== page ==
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US Presidential Candidate Al Haig bows out of the race for the White House, New Hampshire, February 1988. By Brian Harris

1 May 2018

The New Hampshire US Presidential Primaries take place every four years and the election results are considered to be the most important indicator of who the next US President is likely to be.

I was covering my first US Presidential campaign in 1988 for The Independent newspaper and as it was an open election without a sitting President there were about a dozen hopefuls from both sides of the political divide. The likes of Republican candidates Bob Dole and Pat Robinson, George HW Bush and Alexander Haig were going head-to -head with Democrats Michael Dukakis and Richard Gephardt, Jessie Jackson and Al Gore as well as many other also-rans. Thirty years ago, you would just phone a candidate's office based in either Concorde or Manchester and get their running order for the day, show up and cover the event. Normally there would be a couple of breakfast meetings from both camps, maybe a mid-morning visit or two to the local fire or police station followed by a lunchtime business meeting with some street work and flesh-pressing in the early afternoon. The big rallies were in the evening and made for TV evening news.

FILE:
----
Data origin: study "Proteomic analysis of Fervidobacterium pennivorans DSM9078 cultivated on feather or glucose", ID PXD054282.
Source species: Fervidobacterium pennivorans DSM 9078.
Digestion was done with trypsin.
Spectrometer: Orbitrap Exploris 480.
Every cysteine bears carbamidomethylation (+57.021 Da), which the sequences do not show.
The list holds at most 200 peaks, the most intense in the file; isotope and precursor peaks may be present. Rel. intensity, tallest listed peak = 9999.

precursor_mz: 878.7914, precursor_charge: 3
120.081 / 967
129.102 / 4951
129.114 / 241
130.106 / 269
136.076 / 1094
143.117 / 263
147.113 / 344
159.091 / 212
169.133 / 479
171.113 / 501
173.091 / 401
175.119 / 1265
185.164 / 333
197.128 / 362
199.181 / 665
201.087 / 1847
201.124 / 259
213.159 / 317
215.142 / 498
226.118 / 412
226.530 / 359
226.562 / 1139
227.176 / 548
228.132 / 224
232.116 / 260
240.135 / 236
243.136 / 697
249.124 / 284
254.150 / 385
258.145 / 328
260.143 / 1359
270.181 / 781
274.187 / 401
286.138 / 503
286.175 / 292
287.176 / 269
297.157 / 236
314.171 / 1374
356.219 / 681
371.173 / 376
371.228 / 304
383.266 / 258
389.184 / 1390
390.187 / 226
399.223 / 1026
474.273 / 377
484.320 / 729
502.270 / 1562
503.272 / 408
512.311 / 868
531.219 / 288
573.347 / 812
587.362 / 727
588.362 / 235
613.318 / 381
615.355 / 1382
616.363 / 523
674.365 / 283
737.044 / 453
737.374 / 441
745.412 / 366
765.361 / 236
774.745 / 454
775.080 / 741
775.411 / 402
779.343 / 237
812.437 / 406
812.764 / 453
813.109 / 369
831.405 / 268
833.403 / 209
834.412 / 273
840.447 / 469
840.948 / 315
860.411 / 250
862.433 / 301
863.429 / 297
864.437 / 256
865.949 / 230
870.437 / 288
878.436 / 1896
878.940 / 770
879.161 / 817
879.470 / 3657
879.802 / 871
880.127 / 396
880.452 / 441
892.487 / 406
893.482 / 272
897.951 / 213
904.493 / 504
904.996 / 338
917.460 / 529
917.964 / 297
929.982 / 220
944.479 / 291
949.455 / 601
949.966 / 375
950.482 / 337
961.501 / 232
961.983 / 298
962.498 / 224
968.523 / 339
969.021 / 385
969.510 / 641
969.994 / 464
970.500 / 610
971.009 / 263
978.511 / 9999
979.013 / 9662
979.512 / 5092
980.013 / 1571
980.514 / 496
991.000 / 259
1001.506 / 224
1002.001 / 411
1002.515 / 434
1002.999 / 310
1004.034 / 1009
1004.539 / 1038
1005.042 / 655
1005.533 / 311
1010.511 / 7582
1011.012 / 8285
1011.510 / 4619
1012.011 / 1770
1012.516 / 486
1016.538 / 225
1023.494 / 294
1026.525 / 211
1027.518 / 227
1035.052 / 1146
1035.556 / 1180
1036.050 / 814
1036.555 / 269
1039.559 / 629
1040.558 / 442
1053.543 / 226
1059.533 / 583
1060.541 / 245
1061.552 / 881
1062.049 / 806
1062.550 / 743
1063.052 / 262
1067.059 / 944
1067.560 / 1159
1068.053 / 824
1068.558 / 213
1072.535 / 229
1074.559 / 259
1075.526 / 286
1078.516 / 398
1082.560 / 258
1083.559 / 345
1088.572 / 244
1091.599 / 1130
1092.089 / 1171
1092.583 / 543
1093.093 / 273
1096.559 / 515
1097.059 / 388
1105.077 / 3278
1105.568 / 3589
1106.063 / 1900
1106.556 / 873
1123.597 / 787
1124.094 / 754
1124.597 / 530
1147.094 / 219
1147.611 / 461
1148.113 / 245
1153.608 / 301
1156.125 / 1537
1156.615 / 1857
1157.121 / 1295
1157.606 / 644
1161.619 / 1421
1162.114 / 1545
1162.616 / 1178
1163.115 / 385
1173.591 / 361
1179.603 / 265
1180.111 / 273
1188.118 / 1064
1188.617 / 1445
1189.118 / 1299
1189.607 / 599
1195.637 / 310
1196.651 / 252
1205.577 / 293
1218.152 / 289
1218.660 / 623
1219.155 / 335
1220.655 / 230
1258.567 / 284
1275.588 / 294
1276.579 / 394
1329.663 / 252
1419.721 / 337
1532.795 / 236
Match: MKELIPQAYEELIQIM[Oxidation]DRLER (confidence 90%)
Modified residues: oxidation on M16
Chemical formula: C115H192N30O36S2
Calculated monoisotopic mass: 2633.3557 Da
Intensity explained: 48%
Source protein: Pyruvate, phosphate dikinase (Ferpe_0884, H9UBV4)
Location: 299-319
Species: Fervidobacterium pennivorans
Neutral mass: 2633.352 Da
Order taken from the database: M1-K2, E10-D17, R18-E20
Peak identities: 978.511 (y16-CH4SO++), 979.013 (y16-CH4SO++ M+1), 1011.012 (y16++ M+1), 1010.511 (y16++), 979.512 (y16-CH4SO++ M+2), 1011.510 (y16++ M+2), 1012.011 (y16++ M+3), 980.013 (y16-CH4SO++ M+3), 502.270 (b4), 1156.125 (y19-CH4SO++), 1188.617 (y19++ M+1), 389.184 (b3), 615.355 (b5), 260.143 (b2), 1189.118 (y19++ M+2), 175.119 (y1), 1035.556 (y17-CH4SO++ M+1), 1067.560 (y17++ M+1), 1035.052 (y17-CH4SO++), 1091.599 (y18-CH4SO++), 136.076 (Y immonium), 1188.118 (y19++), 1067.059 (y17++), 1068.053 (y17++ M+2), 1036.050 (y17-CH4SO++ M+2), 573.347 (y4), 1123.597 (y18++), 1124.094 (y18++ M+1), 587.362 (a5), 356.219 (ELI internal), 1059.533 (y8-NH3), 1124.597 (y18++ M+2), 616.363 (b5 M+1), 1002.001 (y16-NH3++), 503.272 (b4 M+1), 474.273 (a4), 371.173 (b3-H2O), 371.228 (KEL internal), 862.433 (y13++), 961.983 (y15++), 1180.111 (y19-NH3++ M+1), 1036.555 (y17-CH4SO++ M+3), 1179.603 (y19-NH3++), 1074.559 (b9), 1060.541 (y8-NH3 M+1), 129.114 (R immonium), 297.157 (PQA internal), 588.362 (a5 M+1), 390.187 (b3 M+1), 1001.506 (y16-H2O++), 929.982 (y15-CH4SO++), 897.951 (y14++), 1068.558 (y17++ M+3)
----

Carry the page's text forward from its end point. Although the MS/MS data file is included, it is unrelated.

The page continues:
One afternoon after standing in the snow for some hours the Republican Candidate Alexander Haig came up to me and introduced himself…he had found out I was the ‘limey’ photographer and as a bit of an anglophile he was interested in what I was doing and how I found American politics compered to that in the UK. He was very friendly, arm around the shoulder kinda stuff, and he invited me to an evening private house meeting where he said I would get a good story.

The meeting was way out in the ‘boonies’ of snowy New Hampshire, very quiet and intimate, glasses of sherry and canapes…all terribly civilised. I was one of very few press in attendance.

The room went quiet and Haig spoke, quietly and with some emotion as he announced that he was standing down from the White House race and would be supporting George HW Bush instead…and with that he turned on his heels to collect his coat from the lobby with me in close attendance…and that is when I made this one frame, a dejected man having his coat put on for him, bowing out of his one and only grab for White House glory…but what makes the picture for me is his wife is in the background drink in hand seemingly oblivious to what had happened.

Al Haig was the White House Chief of Staff under Presidents Nixon and Ford and Secretary of State under President Regan, and was also Supreme Allied Commander Europe after his military career came to an end. After the attempted assassination of President Regan in 1981, Haig asserted "I am in control here"; except of course he wasn't. All in all, quite a tour de force and potentially a President in the making for real.